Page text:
In a rare admission though, Crace points to the effect of his own personal life on two specific books, in retrospect. “it has to be said that, no matter how non-autobiographical you are, somethings will show through. I was made very aware of this when I wrote Being Dead, which is about death, a very serious subject, and also to some extent about my father’s death. My dead father sort of stood at my shoulder while I was writing that book. He was an atheist, and we had failed to glorify his death, as we should have, when he died, to make sense of it, because he had wanted no ceremony. I wanted to sort of make my peace with that error, and to come up with a narrative of comfort for atheists in writing that book. But, when I wrote that very serious book I was in a very happy mood myself. My life was in good shape, everything was going very well. I was an immensely happy person. And so, even though it has a very glum subject matter, it ended up as being an optimistic book. And yet, some critics and readers viewed it as pessimistic. After that I decided to write an unequivocably optimistic book, that no-one could make any mistakes about. And what could be more unequivocably optimistic subject matters than love, long relationships and children? That was the starting point of writing Six, which was an optimistic starting point. While I was writing it though, my mum started going down with dementia and cancer, and during the last year of writing that book I was her sole carer, which meant in the first instance 60-70 phone calls a day and lots of pressure, and in the end, the last couple of months, meant constant care, changing of nappies as if she were a baby, and finally she died. The result was that Six is a flawed book, in my opinion, for autobiographical reasons. Because I couldn’t concentrate fully on the book, due to the emotional strain of caring for a 91 year old dying mother. That was of course my priority. It’s flawed to some extent because I wanted it to be an optimistic book, but there was no optimism in my heart at that point. It’s my most conflicted and least successful book for those reasons [Editor’s note:It still made plenty of appearances in the “Books of the Year” lists of the major newspapers]. So, despite my claims that I’m completely non-autobiographical, one’s life does grin through in the writing that you do”.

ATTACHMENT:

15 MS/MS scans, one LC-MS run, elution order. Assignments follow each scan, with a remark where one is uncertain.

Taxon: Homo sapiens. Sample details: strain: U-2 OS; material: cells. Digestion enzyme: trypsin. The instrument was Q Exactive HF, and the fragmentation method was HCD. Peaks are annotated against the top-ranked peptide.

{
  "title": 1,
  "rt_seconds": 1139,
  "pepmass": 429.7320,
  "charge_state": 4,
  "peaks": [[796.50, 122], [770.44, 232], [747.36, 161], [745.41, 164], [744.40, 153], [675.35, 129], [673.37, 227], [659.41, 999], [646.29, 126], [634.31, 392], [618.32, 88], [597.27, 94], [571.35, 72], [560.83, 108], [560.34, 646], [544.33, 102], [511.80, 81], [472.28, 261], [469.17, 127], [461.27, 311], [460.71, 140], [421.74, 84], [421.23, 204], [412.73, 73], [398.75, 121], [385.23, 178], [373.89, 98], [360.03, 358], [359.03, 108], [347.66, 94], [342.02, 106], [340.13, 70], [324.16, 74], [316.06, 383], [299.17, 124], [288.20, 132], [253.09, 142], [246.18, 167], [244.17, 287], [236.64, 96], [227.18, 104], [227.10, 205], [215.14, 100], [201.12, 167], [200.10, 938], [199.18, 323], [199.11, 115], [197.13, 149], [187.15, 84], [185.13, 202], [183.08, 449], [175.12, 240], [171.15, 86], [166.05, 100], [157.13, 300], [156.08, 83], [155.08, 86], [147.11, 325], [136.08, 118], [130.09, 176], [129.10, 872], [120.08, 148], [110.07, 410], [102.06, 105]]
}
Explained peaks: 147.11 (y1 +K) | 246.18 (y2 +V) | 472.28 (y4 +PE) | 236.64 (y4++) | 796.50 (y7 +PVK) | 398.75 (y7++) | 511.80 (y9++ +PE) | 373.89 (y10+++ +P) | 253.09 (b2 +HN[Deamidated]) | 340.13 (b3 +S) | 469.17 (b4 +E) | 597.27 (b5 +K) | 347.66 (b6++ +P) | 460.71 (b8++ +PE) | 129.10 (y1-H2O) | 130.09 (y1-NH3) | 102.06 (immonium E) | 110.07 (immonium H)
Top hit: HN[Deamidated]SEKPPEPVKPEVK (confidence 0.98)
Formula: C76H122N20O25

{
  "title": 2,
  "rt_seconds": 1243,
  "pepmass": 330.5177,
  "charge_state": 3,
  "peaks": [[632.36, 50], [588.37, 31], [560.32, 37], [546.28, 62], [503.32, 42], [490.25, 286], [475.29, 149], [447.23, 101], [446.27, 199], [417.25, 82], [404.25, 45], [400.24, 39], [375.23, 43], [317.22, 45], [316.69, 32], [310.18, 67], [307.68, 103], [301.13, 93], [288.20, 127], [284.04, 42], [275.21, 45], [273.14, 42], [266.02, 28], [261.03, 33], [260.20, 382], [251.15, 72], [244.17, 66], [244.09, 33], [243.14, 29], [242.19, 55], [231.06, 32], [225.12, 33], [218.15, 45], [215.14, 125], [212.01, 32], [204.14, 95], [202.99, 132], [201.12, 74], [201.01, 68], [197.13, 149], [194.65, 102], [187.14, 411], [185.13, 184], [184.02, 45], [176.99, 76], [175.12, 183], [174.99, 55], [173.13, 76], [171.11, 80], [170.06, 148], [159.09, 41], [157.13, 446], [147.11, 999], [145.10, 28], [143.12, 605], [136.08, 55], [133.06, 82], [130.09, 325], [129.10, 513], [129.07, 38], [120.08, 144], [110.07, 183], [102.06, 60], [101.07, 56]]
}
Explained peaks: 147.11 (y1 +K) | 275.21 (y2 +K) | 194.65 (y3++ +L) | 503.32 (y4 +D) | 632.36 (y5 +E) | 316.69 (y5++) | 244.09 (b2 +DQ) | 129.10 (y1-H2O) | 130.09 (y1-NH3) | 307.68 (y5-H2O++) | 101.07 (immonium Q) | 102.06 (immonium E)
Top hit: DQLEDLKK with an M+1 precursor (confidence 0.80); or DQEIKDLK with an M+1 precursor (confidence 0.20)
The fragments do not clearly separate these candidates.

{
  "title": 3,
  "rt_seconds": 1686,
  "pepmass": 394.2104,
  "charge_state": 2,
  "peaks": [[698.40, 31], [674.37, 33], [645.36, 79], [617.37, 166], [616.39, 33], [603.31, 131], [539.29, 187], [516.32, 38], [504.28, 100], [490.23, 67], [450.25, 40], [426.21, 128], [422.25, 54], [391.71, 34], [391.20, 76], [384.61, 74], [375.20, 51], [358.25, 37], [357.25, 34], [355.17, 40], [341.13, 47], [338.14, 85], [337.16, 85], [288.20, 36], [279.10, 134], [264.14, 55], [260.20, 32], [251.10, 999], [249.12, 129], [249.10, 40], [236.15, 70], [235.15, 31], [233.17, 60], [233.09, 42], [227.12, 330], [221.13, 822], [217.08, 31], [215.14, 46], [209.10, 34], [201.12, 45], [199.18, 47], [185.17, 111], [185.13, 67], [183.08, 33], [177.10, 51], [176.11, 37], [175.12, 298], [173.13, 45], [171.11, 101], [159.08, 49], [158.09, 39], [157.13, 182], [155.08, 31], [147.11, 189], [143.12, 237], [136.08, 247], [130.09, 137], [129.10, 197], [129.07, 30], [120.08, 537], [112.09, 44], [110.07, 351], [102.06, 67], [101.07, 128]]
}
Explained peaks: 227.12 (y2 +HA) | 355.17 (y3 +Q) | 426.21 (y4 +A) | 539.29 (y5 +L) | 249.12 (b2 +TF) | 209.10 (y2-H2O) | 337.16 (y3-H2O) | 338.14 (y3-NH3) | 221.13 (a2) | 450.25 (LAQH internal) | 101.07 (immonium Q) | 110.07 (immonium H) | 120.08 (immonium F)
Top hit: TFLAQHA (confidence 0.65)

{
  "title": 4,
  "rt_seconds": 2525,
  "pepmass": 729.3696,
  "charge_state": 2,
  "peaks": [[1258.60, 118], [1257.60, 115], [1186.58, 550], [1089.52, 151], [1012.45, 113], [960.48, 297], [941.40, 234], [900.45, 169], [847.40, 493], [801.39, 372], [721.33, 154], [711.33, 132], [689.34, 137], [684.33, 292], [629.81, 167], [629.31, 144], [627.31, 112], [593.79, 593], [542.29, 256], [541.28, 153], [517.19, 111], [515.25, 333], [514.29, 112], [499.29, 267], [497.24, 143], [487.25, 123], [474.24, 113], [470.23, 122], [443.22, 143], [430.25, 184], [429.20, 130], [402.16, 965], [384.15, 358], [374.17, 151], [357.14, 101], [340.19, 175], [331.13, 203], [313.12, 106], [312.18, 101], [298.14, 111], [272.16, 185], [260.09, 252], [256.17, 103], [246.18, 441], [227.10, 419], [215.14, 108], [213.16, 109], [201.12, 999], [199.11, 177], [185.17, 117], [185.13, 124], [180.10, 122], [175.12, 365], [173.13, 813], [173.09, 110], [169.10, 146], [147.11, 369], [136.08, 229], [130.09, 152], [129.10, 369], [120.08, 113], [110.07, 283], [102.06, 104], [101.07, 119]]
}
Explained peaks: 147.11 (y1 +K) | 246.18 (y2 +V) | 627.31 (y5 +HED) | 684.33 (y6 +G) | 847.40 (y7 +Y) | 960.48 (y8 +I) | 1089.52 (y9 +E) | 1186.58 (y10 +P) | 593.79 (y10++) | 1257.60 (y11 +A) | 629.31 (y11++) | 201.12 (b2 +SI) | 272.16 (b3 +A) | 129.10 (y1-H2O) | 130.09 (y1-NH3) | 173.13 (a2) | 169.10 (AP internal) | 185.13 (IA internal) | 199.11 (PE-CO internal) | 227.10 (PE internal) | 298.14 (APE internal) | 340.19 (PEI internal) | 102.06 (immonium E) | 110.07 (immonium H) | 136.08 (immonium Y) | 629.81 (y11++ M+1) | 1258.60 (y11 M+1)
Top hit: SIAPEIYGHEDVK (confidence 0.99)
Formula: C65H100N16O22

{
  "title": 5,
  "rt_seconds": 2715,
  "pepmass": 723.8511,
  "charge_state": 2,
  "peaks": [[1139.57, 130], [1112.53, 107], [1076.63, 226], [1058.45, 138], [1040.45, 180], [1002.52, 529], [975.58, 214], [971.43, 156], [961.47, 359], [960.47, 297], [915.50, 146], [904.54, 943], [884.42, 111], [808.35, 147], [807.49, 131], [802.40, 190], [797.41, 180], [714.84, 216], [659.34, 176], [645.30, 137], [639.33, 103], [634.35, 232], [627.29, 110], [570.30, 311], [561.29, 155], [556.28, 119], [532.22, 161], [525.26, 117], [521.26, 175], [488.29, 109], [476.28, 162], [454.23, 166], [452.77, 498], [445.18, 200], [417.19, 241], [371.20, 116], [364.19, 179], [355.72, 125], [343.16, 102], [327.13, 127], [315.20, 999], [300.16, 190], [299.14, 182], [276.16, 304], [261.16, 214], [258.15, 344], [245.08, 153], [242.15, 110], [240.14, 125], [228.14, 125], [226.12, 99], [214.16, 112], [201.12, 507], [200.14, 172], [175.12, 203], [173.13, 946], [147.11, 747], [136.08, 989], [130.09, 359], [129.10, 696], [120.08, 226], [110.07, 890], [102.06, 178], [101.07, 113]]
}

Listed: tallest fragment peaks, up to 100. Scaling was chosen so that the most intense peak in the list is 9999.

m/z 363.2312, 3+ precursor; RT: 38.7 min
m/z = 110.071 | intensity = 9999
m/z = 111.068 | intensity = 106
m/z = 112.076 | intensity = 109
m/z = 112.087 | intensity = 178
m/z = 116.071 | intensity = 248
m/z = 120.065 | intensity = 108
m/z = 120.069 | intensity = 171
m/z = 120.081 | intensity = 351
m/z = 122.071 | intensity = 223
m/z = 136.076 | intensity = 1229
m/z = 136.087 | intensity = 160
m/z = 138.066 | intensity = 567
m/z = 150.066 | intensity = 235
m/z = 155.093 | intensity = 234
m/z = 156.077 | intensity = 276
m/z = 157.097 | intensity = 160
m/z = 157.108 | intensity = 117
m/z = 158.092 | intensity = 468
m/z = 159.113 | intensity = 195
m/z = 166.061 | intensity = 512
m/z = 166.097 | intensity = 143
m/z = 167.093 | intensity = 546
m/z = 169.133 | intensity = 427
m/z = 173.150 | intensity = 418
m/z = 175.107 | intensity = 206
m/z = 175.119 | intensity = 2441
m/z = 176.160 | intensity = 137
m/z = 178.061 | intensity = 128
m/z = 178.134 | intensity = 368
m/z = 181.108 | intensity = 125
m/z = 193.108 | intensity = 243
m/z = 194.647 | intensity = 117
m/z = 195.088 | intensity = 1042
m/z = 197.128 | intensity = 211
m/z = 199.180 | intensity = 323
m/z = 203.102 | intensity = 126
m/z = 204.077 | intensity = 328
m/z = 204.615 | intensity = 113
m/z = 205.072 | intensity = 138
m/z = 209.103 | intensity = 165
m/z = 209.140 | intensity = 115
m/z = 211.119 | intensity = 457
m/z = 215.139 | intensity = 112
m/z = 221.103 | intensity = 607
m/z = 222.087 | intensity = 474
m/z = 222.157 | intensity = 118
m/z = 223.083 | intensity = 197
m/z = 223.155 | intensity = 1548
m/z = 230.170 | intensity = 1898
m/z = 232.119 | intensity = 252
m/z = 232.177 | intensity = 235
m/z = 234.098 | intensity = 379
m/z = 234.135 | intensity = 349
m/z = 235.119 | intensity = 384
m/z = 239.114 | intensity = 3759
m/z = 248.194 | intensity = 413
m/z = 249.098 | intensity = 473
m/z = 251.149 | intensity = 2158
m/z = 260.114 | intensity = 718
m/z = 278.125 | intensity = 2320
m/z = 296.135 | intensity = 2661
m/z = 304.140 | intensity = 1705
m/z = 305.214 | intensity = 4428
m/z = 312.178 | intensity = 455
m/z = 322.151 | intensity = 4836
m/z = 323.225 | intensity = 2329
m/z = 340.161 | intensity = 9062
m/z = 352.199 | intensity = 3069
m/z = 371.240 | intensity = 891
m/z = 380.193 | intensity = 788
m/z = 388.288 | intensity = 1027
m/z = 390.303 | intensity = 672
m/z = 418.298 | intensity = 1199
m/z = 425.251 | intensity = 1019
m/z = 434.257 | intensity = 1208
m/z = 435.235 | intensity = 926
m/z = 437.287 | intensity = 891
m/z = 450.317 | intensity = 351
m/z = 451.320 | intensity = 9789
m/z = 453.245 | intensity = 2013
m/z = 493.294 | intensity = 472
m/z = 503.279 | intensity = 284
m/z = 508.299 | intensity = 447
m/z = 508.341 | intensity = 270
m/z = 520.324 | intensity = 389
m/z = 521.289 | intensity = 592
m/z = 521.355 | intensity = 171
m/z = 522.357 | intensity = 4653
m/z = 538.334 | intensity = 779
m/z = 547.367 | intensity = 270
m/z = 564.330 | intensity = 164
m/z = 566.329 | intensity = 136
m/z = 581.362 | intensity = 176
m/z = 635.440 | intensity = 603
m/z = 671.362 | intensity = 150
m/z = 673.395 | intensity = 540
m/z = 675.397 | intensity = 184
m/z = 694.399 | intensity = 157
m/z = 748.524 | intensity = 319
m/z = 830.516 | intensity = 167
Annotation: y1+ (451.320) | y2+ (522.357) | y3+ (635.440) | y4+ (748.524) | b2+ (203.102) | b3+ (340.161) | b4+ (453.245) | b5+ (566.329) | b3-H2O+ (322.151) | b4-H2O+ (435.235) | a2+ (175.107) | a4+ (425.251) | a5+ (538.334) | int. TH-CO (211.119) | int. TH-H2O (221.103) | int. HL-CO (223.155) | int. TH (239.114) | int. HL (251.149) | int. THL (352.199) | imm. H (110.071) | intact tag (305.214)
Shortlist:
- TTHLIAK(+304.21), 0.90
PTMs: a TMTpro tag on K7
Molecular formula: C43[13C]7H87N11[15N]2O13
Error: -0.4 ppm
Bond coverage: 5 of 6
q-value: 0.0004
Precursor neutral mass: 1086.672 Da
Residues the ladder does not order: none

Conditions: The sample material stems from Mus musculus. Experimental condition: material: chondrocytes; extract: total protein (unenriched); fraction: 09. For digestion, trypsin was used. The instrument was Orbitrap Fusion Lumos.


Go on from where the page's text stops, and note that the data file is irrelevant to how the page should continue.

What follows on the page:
Indeed, for a book that started out as an optimistic tale of love and relationships, Six has a very dark heart. The story is set in an imagined city so vividly portrayed that a reviewer in the English Independent suggested “that you itch to book a weekend break there soon”. While the reviewer was right about the realistic detail, I’d beg to differ on the idea of booking a flight to this city with riot police on the street, and full scale political repression going on. Explaining his thinking behind the setting, you’ve the strange suspicion that Crace would actually relish the idea of an Easyjet ticket to this politically charged setting: “It has all the demeanour of an eastern European country before the wall came down, but it doesn’t have the politics of that, it has the politics of a right wing South American state, so it’s a real kind of pick’n’mix place. I didn’t want to do a ver